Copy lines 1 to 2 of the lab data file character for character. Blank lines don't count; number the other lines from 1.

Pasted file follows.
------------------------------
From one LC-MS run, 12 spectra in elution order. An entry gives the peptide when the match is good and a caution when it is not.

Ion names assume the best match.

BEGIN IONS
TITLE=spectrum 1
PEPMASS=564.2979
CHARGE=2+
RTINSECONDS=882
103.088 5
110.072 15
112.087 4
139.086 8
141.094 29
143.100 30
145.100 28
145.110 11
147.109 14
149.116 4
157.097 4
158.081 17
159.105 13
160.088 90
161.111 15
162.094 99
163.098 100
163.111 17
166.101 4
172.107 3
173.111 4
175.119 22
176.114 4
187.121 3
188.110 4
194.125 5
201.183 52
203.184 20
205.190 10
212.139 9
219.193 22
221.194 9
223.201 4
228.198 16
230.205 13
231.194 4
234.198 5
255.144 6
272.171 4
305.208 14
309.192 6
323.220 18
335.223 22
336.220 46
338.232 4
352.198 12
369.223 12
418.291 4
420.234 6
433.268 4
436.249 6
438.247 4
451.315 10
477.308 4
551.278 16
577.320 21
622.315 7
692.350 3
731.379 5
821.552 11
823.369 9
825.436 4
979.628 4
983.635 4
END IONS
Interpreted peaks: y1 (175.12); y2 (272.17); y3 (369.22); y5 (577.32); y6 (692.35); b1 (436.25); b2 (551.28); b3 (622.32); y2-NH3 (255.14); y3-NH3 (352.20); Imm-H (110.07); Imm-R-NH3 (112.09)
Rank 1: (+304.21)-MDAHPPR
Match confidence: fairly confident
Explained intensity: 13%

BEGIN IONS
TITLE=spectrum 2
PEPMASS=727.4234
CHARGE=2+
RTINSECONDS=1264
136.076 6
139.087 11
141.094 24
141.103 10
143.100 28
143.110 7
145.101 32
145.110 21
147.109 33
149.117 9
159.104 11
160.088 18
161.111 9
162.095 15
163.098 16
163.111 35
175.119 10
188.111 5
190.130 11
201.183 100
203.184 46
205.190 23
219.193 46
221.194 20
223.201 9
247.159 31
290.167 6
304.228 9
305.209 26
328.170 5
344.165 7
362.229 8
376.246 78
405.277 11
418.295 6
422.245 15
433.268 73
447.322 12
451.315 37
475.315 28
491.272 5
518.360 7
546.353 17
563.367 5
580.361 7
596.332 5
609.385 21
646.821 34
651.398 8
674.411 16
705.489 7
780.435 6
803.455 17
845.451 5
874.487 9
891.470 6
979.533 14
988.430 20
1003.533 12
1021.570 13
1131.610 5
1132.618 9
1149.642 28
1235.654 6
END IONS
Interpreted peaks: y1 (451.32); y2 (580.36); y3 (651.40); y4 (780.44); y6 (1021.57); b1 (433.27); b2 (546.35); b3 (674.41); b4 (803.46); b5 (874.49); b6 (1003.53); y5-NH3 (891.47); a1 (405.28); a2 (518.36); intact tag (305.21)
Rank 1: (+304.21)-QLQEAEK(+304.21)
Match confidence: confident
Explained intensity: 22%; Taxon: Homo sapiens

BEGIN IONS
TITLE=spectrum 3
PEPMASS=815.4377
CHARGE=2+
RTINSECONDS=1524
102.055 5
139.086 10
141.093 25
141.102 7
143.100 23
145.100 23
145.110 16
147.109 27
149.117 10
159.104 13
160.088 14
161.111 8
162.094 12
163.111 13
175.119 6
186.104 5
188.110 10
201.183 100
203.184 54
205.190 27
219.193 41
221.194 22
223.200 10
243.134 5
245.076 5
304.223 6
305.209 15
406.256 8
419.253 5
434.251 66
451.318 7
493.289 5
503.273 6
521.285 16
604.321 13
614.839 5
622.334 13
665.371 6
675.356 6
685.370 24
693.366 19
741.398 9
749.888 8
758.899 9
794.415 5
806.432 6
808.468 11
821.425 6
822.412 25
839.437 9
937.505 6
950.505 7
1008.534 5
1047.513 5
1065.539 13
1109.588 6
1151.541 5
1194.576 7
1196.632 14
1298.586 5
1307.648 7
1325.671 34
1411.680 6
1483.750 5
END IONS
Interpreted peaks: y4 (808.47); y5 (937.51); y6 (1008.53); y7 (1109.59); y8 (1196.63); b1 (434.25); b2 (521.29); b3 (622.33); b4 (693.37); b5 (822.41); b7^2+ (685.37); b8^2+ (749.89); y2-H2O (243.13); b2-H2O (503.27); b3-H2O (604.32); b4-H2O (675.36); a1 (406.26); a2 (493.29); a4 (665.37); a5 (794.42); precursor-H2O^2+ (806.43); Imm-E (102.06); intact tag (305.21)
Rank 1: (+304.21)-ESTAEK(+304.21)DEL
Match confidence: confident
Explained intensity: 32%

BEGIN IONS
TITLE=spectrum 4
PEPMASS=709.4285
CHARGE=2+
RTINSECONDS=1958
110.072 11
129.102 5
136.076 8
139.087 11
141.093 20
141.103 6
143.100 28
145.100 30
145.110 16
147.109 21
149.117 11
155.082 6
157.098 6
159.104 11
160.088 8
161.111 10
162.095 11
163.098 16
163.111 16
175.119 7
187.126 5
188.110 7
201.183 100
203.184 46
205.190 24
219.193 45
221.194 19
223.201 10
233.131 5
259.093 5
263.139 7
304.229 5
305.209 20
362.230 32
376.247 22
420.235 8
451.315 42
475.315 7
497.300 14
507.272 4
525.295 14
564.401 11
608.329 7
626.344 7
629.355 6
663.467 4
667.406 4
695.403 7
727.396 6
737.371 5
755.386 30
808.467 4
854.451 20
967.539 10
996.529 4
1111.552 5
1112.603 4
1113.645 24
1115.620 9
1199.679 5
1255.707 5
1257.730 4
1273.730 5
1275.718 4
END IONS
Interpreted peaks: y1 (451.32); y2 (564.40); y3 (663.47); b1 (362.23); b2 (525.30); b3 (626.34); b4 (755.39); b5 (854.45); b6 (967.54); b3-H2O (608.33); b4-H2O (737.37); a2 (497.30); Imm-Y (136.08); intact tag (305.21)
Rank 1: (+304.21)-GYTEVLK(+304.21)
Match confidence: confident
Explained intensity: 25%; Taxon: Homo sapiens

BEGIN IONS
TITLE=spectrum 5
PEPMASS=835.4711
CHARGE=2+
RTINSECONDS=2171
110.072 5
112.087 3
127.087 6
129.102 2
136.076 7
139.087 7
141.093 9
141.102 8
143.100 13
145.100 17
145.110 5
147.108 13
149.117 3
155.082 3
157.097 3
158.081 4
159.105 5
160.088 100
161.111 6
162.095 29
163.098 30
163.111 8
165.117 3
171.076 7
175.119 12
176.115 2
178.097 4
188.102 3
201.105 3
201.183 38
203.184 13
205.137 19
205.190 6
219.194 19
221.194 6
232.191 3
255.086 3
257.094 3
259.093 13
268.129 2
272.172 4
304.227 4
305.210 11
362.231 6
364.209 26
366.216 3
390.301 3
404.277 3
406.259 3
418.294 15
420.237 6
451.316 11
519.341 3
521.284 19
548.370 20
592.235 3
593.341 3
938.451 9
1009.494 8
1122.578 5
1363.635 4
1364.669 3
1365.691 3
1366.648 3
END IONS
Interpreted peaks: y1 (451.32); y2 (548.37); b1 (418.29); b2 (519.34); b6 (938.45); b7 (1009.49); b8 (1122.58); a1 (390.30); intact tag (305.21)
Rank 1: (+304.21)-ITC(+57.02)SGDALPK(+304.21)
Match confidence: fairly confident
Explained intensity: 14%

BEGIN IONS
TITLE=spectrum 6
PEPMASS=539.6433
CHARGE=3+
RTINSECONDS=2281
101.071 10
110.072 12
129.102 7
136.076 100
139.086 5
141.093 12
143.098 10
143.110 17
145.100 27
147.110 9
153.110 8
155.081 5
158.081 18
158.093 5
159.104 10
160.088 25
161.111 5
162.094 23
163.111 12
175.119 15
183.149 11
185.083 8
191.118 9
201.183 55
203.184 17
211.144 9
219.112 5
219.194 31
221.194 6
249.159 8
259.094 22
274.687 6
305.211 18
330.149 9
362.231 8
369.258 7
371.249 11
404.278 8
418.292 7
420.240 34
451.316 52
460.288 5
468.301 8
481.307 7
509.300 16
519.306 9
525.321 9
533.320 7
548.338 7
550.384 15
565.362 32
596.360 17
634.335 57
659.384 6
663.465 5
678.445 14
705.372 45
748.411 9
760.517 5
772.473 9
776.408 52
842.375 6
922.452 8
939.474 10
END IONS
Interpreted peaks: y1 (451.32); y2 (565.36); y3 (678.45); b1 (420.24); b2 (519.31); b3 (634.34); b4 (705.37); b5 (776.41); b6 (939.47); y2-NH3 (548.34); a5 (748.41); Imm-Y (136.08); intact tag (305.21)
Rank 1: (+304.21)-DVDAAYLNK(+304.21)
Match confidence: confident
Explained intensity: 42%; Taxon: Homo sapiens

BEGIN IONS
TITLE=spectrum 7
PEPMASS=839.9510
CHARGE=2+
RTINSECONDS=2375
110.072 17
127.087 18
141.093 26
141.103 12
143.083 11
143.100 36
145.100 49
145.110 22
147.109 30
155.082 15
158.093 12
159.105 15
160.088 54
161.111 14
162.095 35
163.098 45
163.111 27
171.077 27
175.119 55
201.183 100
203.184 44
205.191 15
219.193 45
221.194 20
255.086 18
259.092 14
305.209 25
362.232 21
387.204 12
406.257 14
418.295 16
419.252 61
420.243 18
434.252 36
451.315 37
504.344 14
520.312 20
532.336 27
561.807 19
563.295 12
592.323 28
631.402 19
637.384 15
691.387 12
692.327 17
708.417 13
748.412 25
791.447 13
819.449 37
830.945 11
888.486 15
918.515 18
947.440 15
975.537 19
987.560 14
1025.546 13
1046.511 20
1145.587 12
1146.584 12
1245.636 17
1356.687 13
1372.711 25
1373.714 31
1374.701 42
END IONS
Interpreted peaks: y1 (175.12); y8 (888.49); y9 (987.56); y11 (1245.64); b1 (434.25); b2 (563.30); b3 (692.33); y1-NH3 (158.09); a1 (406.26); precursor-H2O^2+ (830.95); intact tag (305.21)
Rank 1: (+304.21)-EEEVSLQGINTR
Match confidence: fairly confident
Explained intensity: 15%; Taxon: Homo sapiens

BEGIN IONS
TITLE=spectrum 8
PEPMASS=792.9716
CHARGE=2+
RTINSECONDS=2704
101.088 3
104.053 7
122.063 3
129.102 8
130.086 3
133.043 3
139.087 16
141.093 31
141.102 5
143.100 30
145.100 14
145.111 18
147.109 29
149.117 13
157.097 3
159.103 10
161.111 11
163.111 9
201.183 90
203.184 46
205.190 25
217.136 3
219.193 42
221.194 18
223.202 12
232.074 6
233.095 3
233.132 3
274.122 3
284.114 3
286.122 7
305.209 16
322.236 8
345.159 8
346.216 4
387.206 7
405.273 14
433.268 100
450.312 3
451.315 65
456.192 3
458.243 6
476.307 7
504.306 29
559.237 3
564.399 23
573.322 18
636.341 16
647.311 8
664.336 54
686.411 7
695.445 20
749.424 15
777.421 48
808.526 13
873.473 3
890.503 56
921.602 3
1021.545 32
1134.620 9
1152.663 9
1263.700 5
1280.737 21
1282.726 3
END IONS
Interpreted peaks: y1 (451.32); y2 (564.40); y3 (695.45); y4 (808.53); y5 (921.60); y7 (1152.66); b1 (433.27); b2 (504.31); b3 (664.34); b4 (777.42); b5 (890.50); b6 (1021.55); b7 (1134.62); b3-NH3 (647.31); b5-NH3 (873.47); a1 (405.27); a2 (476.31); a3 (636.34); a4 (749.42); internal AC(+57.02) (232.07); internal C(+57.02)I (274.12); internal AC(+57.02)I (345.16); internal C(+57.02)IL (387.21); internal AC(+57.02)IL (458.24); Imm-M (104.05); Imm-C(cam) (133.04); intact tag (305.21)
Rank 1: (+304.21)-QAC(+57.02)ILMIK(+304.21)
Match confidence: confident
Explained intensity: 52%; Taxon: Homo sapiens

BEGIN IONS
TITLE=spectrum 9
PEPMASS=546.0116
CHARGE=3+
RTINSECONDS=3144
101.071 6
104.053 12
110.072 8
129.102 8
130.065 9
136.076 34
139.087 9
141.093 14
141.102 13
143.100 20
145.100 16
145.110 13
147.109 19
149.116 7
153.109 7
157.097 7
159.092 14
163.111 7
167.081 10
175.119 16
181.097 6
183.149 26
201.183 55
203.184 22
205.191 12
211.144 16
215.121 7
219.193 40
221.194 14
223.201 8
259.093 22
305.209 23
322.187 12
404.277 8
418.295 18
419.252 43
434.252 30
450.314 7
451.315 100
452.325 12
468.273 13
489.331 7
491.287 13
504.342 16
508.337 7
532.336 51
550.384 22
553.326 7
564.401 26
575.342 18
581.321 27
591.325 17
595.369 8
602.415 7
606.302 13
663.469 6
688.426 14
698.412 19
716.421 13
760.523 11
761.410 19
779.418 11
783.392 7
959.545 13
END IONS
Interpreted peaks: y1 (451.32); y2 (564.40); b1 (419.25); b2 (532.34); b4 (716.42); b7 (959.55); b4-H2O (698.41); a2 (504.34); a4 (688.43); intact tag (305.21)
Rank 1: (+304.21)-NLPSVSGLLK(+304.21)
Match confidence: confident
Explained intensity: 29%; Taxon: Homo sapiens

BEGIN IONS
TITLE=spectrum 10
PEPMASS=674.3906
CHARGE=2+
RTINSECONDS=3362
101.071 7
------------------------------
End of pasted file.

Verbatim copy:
From one LC-MS run, 12 spectra in elution order. An entry gives the peptide when the match is good and a caution when it is not.

Ion names assume the best match.